The UFC Introduces Another Women's Division, and the World Takes a Great Leap Forward

Fightland Blog

By Fightland Staff

Newly minted UFC strawweights Carla Esparza and Bec Hyatt pose in front of Invicta President Shannon Knapp 

Sometimes life evolves so slowly you think you’re going to die waiting for the world to turn reasonable. Other times everything seems to burst forward suddenly, and you and your shocked and cynical little heart are left standing on the side of the road, watching as the train of progress goes streaming past you. For devoted skeptics like myself, moments like these are cause for both celebration and concern: We love to see the universe take sudden giant leaps forward into rationality but rarely believe our eyes when they do. Then, when they do, we sit back and wait for the backlash.  

Still, I have hope for us. And occasionally I’m rewarded for it. Take, for example, yesterday when UFC President Dana White announced that the UFC would be acquiring the contracts of 11 strawweight fighters from the all-women’s promotion Invicta FC and making them the cast members of an upcoming season of The Ultimate Fighter. Unlike contestants on earlier seasons of the show, who fought for UFC contracts, the women of TUF 20 will be fighting to be promotion’s first-ever strawweight champion.

What to make of all this quick development? After all, it was only a year ago that Ronda Rousey signed to the UFC and less than two years before that, that UFC President Dana White told the world that women would “never” fight for his organization. But White came around and was rewarded with some of the best fights the UFC has ever put on and a whole new fanbase curious about the possibilities of women’s fighting. And MMA fans came around and watched the women’s fights on the last season of The Ultimate Fighter with far greater enthusiasm than they did the men. Even I came around and paid myself back for my years of ridiculous squeamishness with an act of deserved journalistic self-flagellation. The fact is that the unknown world is inherently more fascinating, more full of possibilities, than the established one, and anyone with an honest interest in mixed martial arts was eventually going to come around to women fighting.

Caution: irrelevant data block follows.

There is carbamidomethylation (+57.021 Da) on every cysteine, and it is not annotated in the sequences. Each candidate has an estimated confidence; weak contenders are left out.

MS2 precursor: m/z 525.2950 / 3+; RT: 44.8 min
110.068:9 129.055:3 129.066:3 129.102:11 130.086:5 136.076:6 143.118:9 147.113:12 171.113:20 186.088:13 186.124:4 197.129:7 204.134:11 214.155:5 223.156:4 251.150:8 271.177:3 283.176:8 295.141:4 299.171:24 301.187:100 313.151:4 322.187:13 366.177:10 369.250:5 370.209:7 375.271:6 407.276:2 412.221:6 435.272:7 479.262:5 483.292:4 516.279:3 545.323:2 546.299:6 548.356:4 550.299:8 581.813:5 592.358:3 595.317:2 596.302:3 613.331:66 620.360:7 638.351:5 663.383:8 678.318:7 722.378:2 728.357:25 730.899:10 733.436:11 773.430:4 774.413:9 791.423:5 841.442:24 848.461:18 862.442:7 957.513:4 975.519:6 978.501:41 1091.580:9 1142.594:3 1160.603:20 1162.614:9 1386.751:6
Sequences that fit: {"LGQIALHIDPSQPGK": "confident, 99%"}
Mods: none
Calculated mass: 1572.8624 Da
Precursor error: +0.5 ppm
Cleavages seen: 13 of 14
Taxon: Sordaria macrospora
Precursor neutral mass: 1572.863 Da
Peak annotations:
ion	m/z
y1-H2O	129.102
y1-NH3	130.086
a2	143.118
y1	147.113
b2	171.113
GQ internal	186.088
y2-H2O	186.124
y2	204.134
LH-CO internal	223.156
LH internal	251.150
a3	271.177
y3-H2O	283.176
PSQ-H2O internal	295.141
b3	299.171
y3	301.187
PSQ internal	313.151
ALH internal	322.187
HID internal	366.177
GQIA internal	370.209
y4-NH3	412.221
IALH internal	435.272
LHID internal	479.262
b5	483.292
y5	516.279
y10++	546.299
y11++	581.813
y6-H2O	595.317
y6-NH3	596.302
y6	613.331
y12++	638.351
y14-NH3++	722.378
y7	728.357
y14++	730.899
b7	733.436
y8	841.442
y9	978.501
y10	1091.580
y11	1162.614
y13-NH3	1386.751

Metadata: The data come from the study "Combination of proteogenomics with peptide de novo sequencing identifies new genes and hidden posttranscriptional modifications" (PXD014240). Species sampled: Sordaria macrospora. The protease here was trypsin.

Progress can be a brutal thing, though. Beloved buildings have to come down for newer, bigger, brighter ones to go up. Ask anyone in Brooklyn. The march of time is cruel, and neither human evolution nor late capitalism has any interest in sentimentality. Especially when then those moving up in the world are as keen on their own evolution as the ones lifting them up. I can’t imagine any of the Invicta fighters making the move to the UFC will make it kicking and screaming. Still, the mass exodus of 11 fighters from a division with only 17 amounts to a purge.

But even Invicta President Shannon Knapp isn’t all that upset by yesterday's mass migration. She realizes that the UFC is the place all mixed martial artist wants to be, and though she doesn’t see Invicta as a feeder league, she does know which the wind blows. For her, releasing her fighters to the UFC is akin to seeing a child graduate and head off to college. Besides, one of the great things about women’s MMA still being in its infancy is that the knowledge of up-and-coming female fighters isn’t nearly as comprehensive as that of the men, meaning the strawweight division might soon be filled again with talent we’d never heard of—much like it was when the 11 women now fighting in the UFC first showed up in Invicta. It’s hard to imagine that MMA matchmakers and fans are unaware of too many male diamonds in the rough. The sport has simply been around for too long for that; the tentacles of the UFC recruitment machine are too global and too well-informed. But women’s MMA is still, to some degree anyway, an unexplored world, meaning (hopefully) that replacing 11 female fighters from one division, even fighters with names and reputations, won’t be impossible, and might even be a good thing. 

“I have a ton of young athletes that are coming up through the ranks that need a home,” Knapp told MMAFighting.com. “I can fill that division tomorrow. I have a platform that makes it easier for me to build stars and fill divisions out."

So, say what you will about the dangers of monopolies; today we’re living in a brave new world of possibilities. And stability. Even after Rousey signed to the UFC, and especially as that superstar-in-the-making was struggling to get the far-less known and therefore marketable Liz Carmouche off her back during the UFC’s first female fight, women’s place in the big leagues of MMA was precarious. Nothing was sure. But then came Miesha Tate and Cat Zingano and Sarah Kauffman and that season of The Ultimate Fighter, and the world seemed surer under the feet of WMMA. Yesterday’s news is simply further confirmation that women’s MMA is a fait accompli. Moralists and cranky Australian reporters can complain all they want about what the rise of women’s fighting means for the fabric of society. Today we live in a more-evolved world than we did yesterday, and try as the Michelle Bachmann’s of the world might, you can’t stop evolution.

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